Last night it rained. And I stood under my parents’ porch and smoked. The deluge of water on the tin sheeting drowned out everything — traffic, the neighbours, the sound of the TV. Just me and the rain and the dark, like it had been on that first night in December 1990. I stepped out from the porch, and the rain put out my cigarette in an instant. I spat away the shreds of tobacco and let the rain soak me. Remembering them, as I have done a hundred thousand times in the last eighteen years.
I can remember the ridged steel flooring of the Y-8’s cargo bay like it was yesterday, digging into my arse as I sit packed in with my platoon, flying to Palay.
I remember the smell of wet sandbags on that first night on the FDL at Elephant Pass. Looking out into the black ink beyond the perimeter. Here be Tigers.
And the ten-man patrols through knee-deep water, trying to be quiet. “Kata vahapang, huththo,”
The hot, dusty days and wet, rainy nights. Mosquitoes. And being tired. So tired. Every day. All the time.
Sharing cigarettes and melted Edna chocolate on Christmas Day. Tang instant orange mixed with warm, brackish Jaffna Peninsula water.
And contact. Finally. What we’d lived for, longed for, suffered for. What we’d watched in movies and read about in books. Contact. Sex for virgins. With red tracers. And the elephant sitting on my back, squeezing the breath out of my lungs as I tried to hold my rifle steady. The hammer roar of 7.62-mm fire, gunflashes blurring the distant, running figures.
None of us were over twenty, most eighteen or nineteen. Ariyaratne, the section commander, and Dias, the machine-gunner; our parents, old men of twenty-four. Combat veterans of the Sinha Rifles. The hard core.
And the killing. I remember every single one. The blood, the eyes. The smell. I remember Rohantha getting hit by the .50. I remember the sixteen-year-old bayoneted girl with the long plaited hair come loose. I remember kneeling at a tube well and washing the crusted blood out from under my finger nails.
Down time. Sitting in abandoned tin buildings in the Saltern Siding. We’d strip down to OG shorts and slippers and our Death By Bullets T-shirts. We never talked about victory, about killing Prabha, or defeating the Tigers. Our personal goals were to survive, to do well, to not let each other or our regiment down. Sura talking about the XT-250 he wanted to buy. Husni and Sanjeeva talking about girls. Dias and I cleaning guns and talking about optics.
I thought I knew them all very well, but now I realize I didn’t really. And now, sadly, I can’t recall their faces in detail. And sometimes I have to think hard to remember all nine names.
Well, it looks like it’s over now. And I wish those guys were here to see it. I wish we could all go out for a drink and talk about EPS and catch up on our lives. But it’s too late for all that. It all took too long. I wish they were all in their thirties, like me. Maybe they’d have wives, and children, or not. I wish they could walk down the road and be offered kiri bath by the trishaw drivers. I wish they were alive.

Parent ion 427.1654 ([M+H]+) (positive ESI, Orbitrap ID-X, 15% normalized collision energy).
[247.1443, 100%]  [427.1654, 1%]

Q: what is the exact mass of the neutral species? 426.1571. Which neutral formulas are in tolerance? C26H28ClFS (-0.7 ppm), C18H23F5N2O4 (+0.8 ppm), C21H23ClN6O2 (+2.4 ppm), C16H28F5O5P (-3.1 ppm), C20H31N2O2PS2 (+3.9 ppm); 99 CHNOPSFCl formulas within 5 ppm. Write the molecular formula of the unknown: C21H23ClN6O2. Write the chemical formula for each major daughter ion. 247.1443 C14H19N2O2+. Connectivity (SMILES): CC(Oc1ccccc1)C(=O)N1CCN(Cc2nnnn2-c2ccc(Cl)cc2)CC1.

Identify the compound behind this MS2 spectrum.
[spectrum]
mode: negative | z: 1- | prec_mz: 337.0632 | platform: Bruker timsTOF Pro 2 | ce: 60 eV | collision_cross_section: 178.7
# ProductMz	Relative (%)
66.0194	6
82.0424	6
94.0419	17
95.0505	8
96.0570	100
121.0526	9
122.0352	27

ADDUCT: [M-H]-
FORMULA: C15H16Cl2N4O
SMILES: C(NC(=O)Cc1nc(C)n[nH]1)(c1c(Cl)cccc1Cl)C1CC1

For Section 2, Recce Group Charlie, 6th Sinha Rifles.
KIA, July 1991, Elephant Pass.
The fall of Kilinochchi on January 2nd 2009 (see battle map), was viewed as unexpectedly quick in many sectors. Several military analysts, particularly B Raman and Col Hariharan, were expecting a titanic duel between the SL Army and the LTTE before the latter eventually relinquished their hold on their administrative capital. Even with Task Force 1 poised to take Paranthan by New Year’s Day, and the 57th Division driving into the southern flank of Kilinochchi, the writing on the wall hadn’t been read. With the A9 Highway towns of Paranthan and Iranamadu in SL Army hands, the Tigers risked a double envelopment from both flanks, with brigade-sized units sweeping round to cut off Kilinochchi. The LTTE would have foreseen this danger, and as the flanks crumbled, they withdrew swiftly towards Vaddakachchi in the east. After the heavy fighting on the flanks, the taking of Kilinochchi itself was relatively fast.
Both the 57th Division and TF1 continued the momentum, driving east and northeast of Kilinochchi, pushing the Tigers back so as to prevent an immediate counterattack. Elements of TF1 turned north and fought their way up to the southern edge of Elephant Pass. To the north of Elephant Pass, on the Kilali-Muhamalai-Nagarkovil line, the 53rd and 55th Divisions continued to apply pressure and force the LTTE to commit troops that could be valuable on the mainland.
Meanwhile, on the southern flank, TF2 and TF4 continued to make incremental gains across the A34 Highway linking Mankulam and Mullaitivu, with TF4 taking Oddusuddan on the 5th of January. The 59th Division on the east coast is currently the closest to Mullaitivu, in the Thanniyuttu sector just south of the Kilinochchi lagoon. This is a relatively urban area and the lack of manouver room means that the division cannot use mobility to envelope the defenders as was done in the advances up the northwest coast and across the Kilinochchi District. Any drive into southern Mullaitivu by elements of the 59th will mean slow and bloody fighting against the best of the Tiger units. On January 1st, a day before the fall of Kilinochchi, the 59th got a taste of this as the LTTE’s Ratha Regiment counterattacked and overran the 59th’s forward defence lines before being repulsed. Continue reading